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Initiative 917 faces count of signatures
Seattle Times staff reporter
Washington voters might experience a campaign season without Tim Eyman.
His Initiative 917, to cut car-tab taxes to $30, has failed to qualify for the November ballot, based on a random sample of petition signatures, Secretary of State Sam Reed announced Friday.
Next is a complete count of all 266,606 signatures Eyman submitted. Results won't be known until September.
Based on the sample, Reed's office projects that 18 percent are invalid — because they came from people who are not registered voters or from people who signed more than once.
At that rate, the measure would be 6,650 signatures short of the 224,880 valid signatures required, said Trova Heffernan, a spokeswoman for Reed.
Eyman told supporters via e-mail: "In nine years of doing initiatives, we've never faced a situation like this. As a result, it's hard for us to know what to say, what to do and how to act because there's no road map to follow."
If approved, the initiative would cancel weight fees that help pay for state highways and ferries and would limit future rail projects by Sound Transit, which relies on a car-tab tax for one-fifth of its local income.
For more on I-917: The Secretary of State's office has posted its "Most Frequently Asked Questions" about the tax-cut initiative and its signature counts, at www.secstate.wa.gov.
In June, Eyman failed to qualify Referendum 65, which would have repealed legislation that bans discrimination based on sexual orientation.
State Elections Director Nick Handy said the last time a full signature count occurred was 1996, when Initiative 655, a ban on bear-baiting, fell short in the sample but qualified during the full count.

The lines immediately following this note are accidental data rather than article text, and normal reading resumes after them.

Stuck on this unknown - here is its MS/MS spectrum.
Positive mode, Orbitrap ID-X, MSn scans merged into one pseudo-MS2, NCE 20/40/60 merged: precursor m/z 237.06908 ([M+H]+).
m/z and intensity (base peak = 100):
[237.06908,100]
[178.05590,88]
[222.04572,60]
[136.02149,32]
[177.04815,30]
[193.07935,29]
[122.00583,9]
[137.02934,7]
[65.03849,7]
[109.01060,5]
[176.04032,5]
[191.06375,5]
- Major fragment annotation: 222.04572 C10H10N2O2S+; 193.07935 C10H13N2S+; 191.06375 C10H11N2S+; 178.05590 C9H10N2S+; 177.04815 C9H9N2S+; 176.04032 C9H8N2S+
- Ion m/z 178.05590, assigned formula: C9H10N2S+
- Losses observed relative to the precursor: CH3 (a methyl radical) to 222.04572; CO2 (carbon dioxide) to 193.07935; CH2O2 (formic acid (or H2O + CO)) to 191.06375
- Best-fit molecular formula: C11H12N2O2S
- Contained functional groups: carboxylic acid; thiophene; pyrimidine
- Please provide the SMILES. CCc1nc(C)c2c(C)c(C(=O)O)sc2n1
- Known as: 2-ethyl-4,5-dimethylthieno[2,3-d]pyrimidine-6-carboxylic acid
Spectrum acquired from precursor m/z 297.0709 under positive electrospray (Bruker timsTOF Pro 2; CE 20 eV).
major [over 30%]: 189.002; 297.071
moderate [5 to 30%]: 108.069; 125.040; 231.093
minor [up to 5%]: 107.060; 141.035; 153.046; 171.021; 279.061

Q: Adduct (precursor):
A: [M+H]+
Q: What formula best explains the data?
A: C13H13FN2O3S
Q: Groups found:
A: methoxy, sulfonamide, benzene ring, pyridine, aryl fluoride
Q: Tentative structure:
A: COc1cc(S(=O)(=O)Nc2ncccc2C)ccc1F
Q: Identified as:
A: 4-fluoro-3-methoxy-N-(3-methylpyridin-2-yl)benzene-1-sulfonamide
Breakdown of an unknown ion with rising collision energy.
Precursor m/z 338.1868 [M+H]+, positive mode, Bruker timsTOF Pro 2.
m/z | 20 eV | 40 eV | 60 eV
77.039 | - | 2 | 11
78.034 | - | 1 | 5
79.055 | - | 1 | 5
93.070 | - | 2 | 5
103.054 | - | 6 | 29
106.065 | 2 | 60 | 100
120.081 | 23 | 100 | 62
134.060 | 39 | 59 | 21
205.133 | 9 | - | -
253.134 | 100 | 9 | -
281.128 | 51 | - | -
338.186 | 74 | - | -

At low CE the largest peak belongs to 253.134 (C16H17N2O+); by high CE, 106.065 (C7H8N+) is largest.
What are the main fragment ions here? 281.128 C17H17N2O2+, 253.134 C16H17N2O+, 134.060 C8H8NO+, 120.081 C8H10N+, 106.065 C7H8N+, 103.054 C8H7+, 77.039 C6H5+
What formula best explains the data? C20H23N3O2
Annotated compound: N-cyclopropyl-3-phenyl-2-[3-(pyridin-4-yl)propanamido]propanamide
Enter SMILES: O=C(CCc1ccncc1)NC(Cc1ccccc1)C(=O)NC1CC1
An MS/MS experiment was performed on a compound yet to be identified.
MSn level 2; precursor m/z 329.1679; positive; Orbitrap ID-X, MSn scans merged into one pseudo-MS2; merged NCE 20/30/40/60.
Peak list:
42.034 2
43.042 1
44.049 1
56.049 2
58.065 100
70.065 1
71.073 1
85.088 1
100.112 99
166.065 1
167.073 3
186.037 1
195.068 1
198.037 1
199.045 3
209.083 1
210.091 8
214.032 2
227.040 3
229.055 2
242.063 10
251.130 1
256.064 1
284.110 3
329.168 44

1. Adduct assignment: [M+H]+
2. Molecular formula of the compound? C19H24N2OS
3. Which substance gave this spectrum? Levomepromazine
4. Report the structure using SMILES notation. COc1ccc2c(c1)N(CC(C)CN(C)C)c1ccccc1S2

Eyman has said on July 7 he turned in 300,353 signatures for I-917, saying that "sometime while in possession of the Secretary of State's office, 34,000 signatures disappeared." He kept a piece of notebook paper, which he called "a state receipt" with the handwritten figure "300,353."
Handy said, "We did not generate that piece of paper." He said Eyman handed it to a receptionist, insisted she stamp it, then displayed it to news cameras.
Mark Funk, manager for the anti-917 organization Keep Washington Rolling, said he will continue to prepare as if there will be a full campaign. Andrew Villeneuve, founder of the anti-Eyman group Permanent Defense, said activists might even ring doorbells and plant yard signs during the next few weeks of limbo.
Seven years ago, voters passed Eyman's Initiative 695, to cut a state car tax to $30, followed in 2002 by Initiative 776, which repealed a car tax for county roads. I-776 also targeted Sound Transit, but the agency has preserved its car-tab tax through the courts.
Eyman has won campaigns to create state performance audits and to cap certain property-tax increases.
Mike Lindblom: 206-515-5631 or firstname.lastname@example.org.
Copyright © 2006 The Seattle Times Company